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Roy Loney/Cyril Jordan — Flamin’ Groovies Burn Up Hoboken, Brooklyn

Posted by on Jul 30, 2009 in Music | 0 comments

Shadows of Forgotten Ancestors. Cyril Jordan (left) and Roy Loney (right) throwing off some heat at Maxwell’s. A-Bones pounder Miriam Linna flails away in the background.

I was so bummed that I couldn’t make the Ponderosa Stomp back in April in New Orleans for a number of reasons but most of all for missing the reunion of Cyril Jordan and Roy Loney, who hadn’t shared a stage since 1971 when Loney left the Flamin’ Groovies and Jordan carried on.  (For quite a number of years, actually — the last studio album was 1993’s Rock Juice, which I like a lot, but I’m incredibly biased.)  So when the two New York-area shows were announced, I shook some action and got my credit card out like so fast.

Who else but the ragged and righteous A-Bones could back these two?  I don’t know how the Ponderosa shows were, but you have to give it up to them for opening both Maxwell’s and Southpaw shows and then backing Cyril and Roy.  And give it up big time for Cyril and Roy for reuniting!  In the time they were apart, the Ramones got together, had their entire careers and then passed away.

The A-Bones slug it out. Left to right, Marcus the Carcass, Miriam and Billy Miller.

Up first at the Maxwell’s show were the A-Bones, who have a new album out, Not Now, I guess a play on Flamin’ Groovies Now.  If you want to party hardy but don’t want to wait for the Sonics to come back out east, hey, this band is your only shot.  The dirty grinding music was so good, I picked it up on vinyl at the show.  Yeah!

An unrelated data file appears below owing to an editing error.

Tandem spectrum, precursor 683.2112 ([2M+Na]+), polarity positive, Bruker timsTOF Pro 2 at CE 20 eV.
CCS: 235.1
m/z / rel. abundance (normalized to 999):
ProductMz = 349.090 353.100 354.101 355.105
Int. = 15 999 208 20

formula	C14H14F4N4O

They brought up a special guest to introduce and sing along with “The World’s Greatest Sinner” — Romeo Carey, the son of Timothy Carey, one of the most distinctive actors ever.  When they finished their set, the room was completely packed and the anticipation had reached a sweat-dripping-off-the-walls quality.

Down in F-L-A!  Cyril, Roy and A-Bones’ Bruce Bennett.

Cyril and Roy were low-key about walking through the Maxwell’s crowd to get to the stage.  Cyril was eerily youthful-looking — he could pass for a man in his 30s. Roy looked like a carny with a mischievous swagger who would toss out expired candy to passersby. Both still had an unsettling amount of hair — one of the perks of being groovy!

They wasted no time before ripping into “Second Cousin.” With hardly a breath, “Can’t Explain” was next, with Cyril noting, “We always used to warm up with this.”  Cyril’s hands seemed as fast as ever, playing leads like the band had never taken time off. Roy still has the menacing growl that all school principals seem to put on when they know they can’t legally hit you.

Introducing “Golden Clouds,” Cyril explained they were doing the song because A-Bones’ keyboardist/guitarist Ira Kaplan loves it. “We haven’t done this song since ’68. What is that, 50 years or some shit? Argh, I’m getting old. I still feel like I’m fucking 17.”

“You look like you’re 17!” countered Roy.

“Maybe 117!” replied Cyril, adding, “Be prepared for a disaster that might be kinda OK.”

Of course it was more than OK and, like the entire night, great.  Not tight, as beginnings and endings of songs were fudged a bit, and “Shake Some Action” fell out of sync on both nights, but hell, great in the way that rock and roll should be.  Loud, dirty and jumpin’.